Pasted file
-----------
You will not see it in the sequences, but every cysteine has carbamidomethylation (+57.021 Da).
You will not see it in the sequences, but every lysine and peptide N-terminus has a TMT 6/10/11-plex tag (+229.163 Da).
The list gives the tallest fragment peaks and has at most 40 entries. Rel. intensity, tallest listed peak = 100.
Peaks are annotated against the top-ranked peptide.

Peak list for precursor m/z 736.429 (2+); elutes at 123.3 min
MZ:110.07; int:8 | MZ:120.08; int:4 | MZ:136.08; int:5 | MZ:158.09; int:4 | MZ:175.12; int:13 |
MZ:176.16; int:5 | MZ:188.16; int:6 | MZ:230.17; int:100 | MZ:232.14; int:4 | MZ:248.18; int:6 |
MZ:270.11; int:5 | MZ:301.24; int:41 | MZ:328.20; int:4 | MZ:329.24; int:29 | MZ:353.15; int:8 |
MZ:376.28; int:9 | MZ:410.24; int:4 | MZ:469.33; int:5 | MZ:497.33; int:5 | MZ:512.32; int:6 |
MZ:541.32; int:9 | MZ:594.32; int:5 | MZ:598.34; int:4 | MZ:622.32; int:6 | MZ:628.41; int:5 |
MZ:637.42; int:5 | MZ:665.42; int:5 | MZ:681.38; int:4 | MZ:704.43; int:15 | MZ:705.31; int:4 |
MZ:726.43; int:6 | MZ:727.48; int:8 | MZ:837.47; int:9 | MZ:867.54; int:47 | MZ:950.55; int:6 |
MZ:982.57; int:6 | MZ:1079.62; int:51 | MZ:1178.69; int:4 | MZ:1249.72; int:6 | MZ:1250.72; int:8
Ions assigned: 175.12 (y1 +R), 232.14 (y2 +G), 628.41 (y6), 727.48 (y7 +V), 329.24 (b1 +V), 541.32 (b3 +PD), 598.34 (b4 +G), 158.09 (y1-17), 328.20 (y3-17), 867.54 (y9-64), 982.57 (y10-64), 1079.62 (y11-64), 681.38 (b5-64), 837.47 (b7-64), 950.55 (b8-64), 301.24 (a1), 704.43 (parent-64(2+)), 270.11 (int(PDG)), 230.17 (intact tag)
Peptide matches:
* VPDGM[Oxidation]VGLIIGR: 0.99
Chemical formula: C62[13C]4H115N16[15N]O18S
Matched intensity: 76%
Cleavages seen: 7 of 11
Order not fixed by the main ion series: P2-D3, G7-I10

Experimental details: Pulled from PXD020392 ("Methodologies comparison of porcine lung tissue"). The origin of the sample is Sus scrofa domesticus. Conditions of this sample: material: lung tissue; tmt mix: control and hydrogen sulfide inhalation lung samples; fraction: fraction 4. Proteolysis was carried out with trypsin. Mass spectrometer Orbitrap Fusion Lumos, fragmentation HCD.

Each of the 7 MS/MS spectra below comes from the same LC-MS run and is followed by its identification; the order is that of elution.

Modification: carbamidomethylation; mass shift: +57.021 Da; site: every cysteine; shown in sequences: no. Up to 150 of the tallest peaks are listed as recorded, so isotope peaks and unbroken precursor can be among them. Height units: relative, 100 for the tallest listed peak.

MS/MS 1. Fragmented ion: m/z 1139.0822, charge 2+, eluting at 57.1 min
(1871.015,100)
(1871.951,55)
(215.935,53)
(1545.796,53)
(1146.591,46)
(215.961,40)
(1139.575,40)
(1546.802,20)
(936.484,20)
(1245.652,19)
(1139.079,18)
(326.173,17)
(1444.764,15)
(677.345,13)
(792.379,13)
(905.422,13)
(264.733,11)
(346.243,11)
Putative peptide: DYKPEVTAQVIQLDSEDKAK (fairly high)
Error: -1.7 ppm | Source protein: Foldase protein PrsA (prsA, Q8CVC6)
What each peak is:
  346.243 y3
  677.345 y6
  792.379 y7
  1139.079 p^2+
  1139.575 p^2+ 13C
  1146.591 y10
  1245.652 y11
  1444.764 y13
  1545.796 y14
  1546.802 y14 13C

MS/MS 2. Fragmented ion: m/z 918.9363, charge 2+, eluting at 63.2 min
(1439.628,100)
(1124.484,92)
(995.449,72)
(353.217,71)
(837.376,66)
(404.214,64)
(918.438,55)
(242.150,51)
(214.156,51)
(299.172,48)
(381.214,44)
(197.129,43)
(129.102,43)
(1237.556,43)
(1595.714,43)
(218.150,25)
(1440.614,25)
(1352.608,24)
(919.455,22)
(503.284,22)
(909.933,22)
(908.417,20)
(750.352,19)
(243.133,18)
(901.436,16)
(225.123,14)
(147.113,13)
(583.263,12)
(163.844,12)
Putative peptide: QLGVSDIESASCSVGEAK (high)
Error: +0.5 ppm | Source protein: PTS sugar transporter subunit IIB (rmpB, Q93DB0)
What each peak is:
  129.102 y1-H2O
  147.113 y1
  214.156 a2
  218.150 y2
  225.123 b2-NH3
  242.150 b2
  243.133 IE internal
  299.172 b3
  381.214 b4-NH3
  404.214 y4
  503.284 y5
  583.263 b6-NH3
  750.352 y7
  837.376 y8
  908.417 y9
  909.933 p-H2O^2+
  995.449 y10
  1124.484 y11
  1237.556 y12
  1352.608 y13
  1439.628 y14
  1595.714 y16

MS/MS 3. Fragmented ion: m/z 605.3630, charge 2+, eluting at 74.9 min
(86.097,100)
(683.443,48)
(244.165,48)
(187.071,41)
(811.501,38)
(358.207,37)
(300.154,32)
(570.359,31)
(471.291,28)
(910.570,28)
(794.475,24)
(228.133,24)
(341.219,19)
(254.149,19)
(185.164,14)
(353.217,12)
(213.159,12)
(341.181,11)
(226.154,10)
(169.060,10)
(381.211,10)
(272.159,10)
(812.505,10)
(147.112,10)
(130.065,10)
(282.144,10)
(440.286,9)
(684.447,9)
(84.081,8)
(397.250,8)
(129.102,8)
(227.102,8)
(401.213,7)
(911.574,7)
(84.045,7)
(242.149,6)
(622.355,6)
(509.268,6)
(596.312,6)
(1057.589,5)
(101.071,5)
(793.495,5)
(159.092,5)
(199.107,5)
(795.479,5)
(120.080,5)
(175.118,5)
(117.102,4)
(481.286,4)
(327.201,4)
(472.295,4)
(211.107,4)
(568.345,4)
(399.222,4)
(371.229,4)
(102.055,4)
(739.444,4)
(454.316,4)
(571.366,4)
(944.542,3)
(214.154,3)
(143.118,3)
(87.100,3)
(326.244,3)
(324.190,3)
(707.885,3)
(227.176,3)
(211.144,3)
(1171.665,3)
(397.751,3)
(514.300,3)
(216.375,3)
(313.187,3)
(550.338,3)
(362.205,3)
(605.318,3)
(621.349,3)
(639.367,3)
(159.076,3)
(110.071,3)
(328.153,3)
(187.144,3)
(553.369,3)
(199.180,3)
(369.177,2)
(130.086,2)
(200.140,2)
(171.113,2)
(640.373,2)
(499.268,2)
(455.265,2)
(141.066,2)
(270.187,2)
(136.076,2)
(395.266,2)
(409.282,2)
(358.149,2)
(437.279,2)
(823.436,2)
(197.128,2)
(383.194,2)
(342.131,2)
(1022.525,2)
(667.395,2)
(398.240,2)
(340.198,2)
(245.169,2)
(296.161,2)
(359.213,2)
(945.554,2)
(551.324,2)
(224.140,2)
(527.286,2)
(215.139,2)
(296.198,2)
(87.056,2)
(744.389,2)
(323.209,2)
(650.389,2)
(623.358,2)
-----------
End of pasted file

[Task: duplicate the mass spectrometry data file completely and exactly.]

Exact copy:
You will not see it in the sequences, but every cysteine has carbamidomethylation (+57.021 Da).
You will not see it in the sequences, but every lysine and peptide N-terminus has a TMT 6/10/11-plex tag (+229.163 Da).
The list gives the tallest fragment peaks and has at most 40 entries. Rel. intensity, tallest listed peak = 100.
Peaks are annotated against the top-ranked peptide.

Peak list for precursor m/z 736.429 (2+); elutes at 123.3 min
MZ:110.07; int:8 | MZ:120.08; int:4 | MZ:136.08; int:5 | MZ:158.09; int:4 | MZ:175.12; int:13 |
MZ:176.16; int:5 | MZ:188.16; int:6 | MZ:230.17; int:100 | MZ:232.14; int:4 | MZ:248.18; int:6 |
MZ:270.11; int:5 | MZ:301.24; int:41 | MZ:328.20; int:4 | MZ:329.24; int:29 | MZ:353.15; int:8 |
MZ:376.28; int:9 | MZ:410.24; int:4 | MZ:469.33; int:5 | MZ:497.33; int:5 | MZ:512.32; int:6 |
MZ:541.32; int:9 | MZ:594.32; int:5 | MZ:598.34; int:4 | MZ:622.32; int:6 | MZ:628.41; int:5 |
MZ:637.42; int:5 | MZ:665.42; int:5 | MZ:681.38; int:4 | MZ:704.43; int:15 | MZ:705.31; int:4 |
MZ:726.43; int:6 | MZ:727.48; int:8 | MZ:837.47; int:9 | MZ:867.54; int:47 | MZ:950.55; int:6 |
MZ:982.57; int:6 | MZ:1079.62; int:51 | MZ:1178.69; int:4 | MZ:1249.72; int:6 | MZ:1250.72; int:8
Ions assigned: 175.12 (y1 +R), 232.14 (y2 +G), 628.41 (y6), 727.48 (y7 +V), 329.24 (b1 +V), 541.32 (b3 +PD), 598.34 (b4 +G), 158.09 (y1-17), 328.20 (y3-17), 867.54 (y9-64), 982.57 (y10-64), 1079.62 (y11-64), 681.38 (b5-64), 837.47 (b7-64), 950.55 (b8-64), 301.24 (a1), 704.43 (parent-64(2+)), 270.11 (int(PDG)), 230.17 (intact tag)
Peptide matches:
* VPDGM[Oxidation]VGLIIGR: 0.99
Chemical formula: C62[13C]4H115N16[15N]O18S
Matched intensity: 76%
Cleavages seen: 7 of 11
Order not fixed by the main ion series: P2-D3, G7-I10

Experimental details: Pulled from PXD020392 ("Methodologies comparison of porcine lung tissue"). The origin of the sample is Sus scrofa domesticus. Conditions of this sample: material: lung tissue; tmt mix: control and hydrogen sulfide inhalation lung samples; fraction: fraction 4. Proteolysis was carried out with trypsin. Mass spectrometer Orbitrap Fusion Lumos, fragmentation HCD.

Each of the 7 MS/MS spectra below comes from the same LC-MS run and is followed by its identification; the order is that of elution.

Modification: carbamidomethylation; mass shift: +57.021 Da; site: every cysteine; shown in sequences: no. Up to 150 of the tallest peaks are listed as recorded, so isotope peaks and unbroken precursor can be among them. Height units: relative, 100 for the tallest listed peak.

MS/MS 1. Fragmented ion: m/z 1139.0822, charge 2+, eluting at 57.1 min
(1871.015,100)
(1871.951,55)
(215.935,53)
(1545.796,53)
(1146.591,46)
(215.961,40)
(1139.575,40)
(1546.802,20)
(936.484,20)
(1245.652,19)
(1139.079,18)
(326.173,17)
(1444.764,15)
(677.345,13)
(792.379,13)
(905.422,13)
(264.733,11)
(346.243,11)
Putative peptide: DYKPEVTAQVIQLDSEDKAK (fairly high)
Error: -1.7 ppm | Source protein: Foldase protein PrsA (prsA, Q8CVC6)
What each peak is:
  346.243 y3
  677.345 y6
  792.379 y7
  1139.079 p^2+
  1139.575 p^2+ 13C
  1146.591 y10
  1245.652 y11
  1444.764 y13
  1545.796 y14
  1546.802 y14 13C

MS/MS 2. Fragmented ion: m/z 918.9363, charge 2+, eluting at 63.2 min
(1439.628,100)
(1124.484,92)
(995.449,72)
(353.217,71)
(837.376,66)
(404.214,64)
(918.438,55)
(242.150,51)
(214.156,51)
(299.172,48)
(381.214,44)
(197.129,43)
(129.102,43)
(1237.556,43)
(1595.714,43)
(218.150,25)
(1440.614,25)
(1352.608,24)
(919.455,22)
(503.284,22)
(909.933,22)
(908.417,20)
(750.352,19)
(243.133,18)
(901.436,16)
(225.123,14)
(147.113,13)
(583.263,12)
(163.844,12)
Putative peptide: QLGVSDIESASCSVGEAK (high)
Error: +0.5 ppm | Source protein: PTS sugar transporter subunit IIB (rmpB, Q93DB0)
What each peak is:
  129.102 y1-H2O
  147.113 y1
  214.156 a2
  218.150 y2
  225.123 b2-NH3
  242.150 b2
  243.133 IE internal
  299.172 b3
  381.214 b4-NH3
  404.214 y4
  503.284 y5
  583.263 b6-NH3
  750.352 y7
  837.376 y8
  908.417 y9
  909.933 p-H2O^2+
  995.449 y10
  1124.484 y11
  1237.556 y12
  1352.608 y13
  1439.628 y14
  1595.714 y16

MS/MS 3. Fragmented ion: m/z 605.3630, charge 2+, eluting at 74.9 min
(86.097,100)
(683.443,48)
(244.165,48)
(187.071,41)
(811.501,38)
(358.207,37)
(300.154,32)
(570.359,31)
(471.291,28)
(910.570,28)
(794.475,24)
(228.133,24)
(341.219,19)
(254.149,19)
(185.164,14)
(353.217,12)
(213.159,12)
(341.181,11)
(226.154,10)
(169.060,10)
(381.211,10)
(272.159,10)
(812.505,10)
(147.112,10)
(130.065,10)
(282.144,10)
(440.286,9)
(684.447,9)
(84.081,8)
(397.250,8)
(129.102,8)
(227.102,8)
(401.213,7)
(911.574,7)
(84.045,7)
(242.149,6)
(622.355,6)
(509.268,6)
(596.312,6)
(1057.589,5)
(101.071,5)
(793.495,5)
(159.092,5)
(199.107,5)
(795.479,5)
(120.080,5)
(175.118,5)
(117.102,4)
(481.286,4)
(327.201,4)
(472.295,4)
(211.107,4)
(568.345,4)
(399.222,4)
(371.229,4)
(102.055,4)
(739.444,4)
(454.316,4)
(571.366,4)
(944.542,3)
(214.154,3)
(143.118,3)
(87.100,3)
(326.244,3)
(324.190,3)
(707.885,3)
(227.176,3)
(211.144,3)
(1171.665,3)
(397.751,3)
(514.300,3)
(216.375,3)
(313.187,3)
(550.338,3)
(362.205,3)
(605.318,3)
(621.349,3)
(639.367,3)
(159.076,3)
(110.071,3)
(328.153,3)
(187.144,3)
(553.369,3)
(199.180,3)
(369.177,2)
(130.086,2)
(200.140,2)
(171.113,2)
(640.373,2)
(499.268,2)
(455.265,2)
(141.066,2)
(270.187,2)
(136.076,2)
(395.266,2)
(409.282,2)
(358.149,2)
(437.279,2)
(823.436,2)
(197.128,2)
(383.194,2)
(342.131,2)
(1022.525,2)
(667.395,2)
(398.240,2)
(340.198,2)
(245.169,2)
(296.161,2)
(359.213,2)
(945.554,2)
(551.324,2)
(224.140,2)
(527.286,2)
(215.139,2)
(296.198,2)
(87.056,2)
(744.389,2)
(323.209,2)
(650.389,2)
(623.358,2)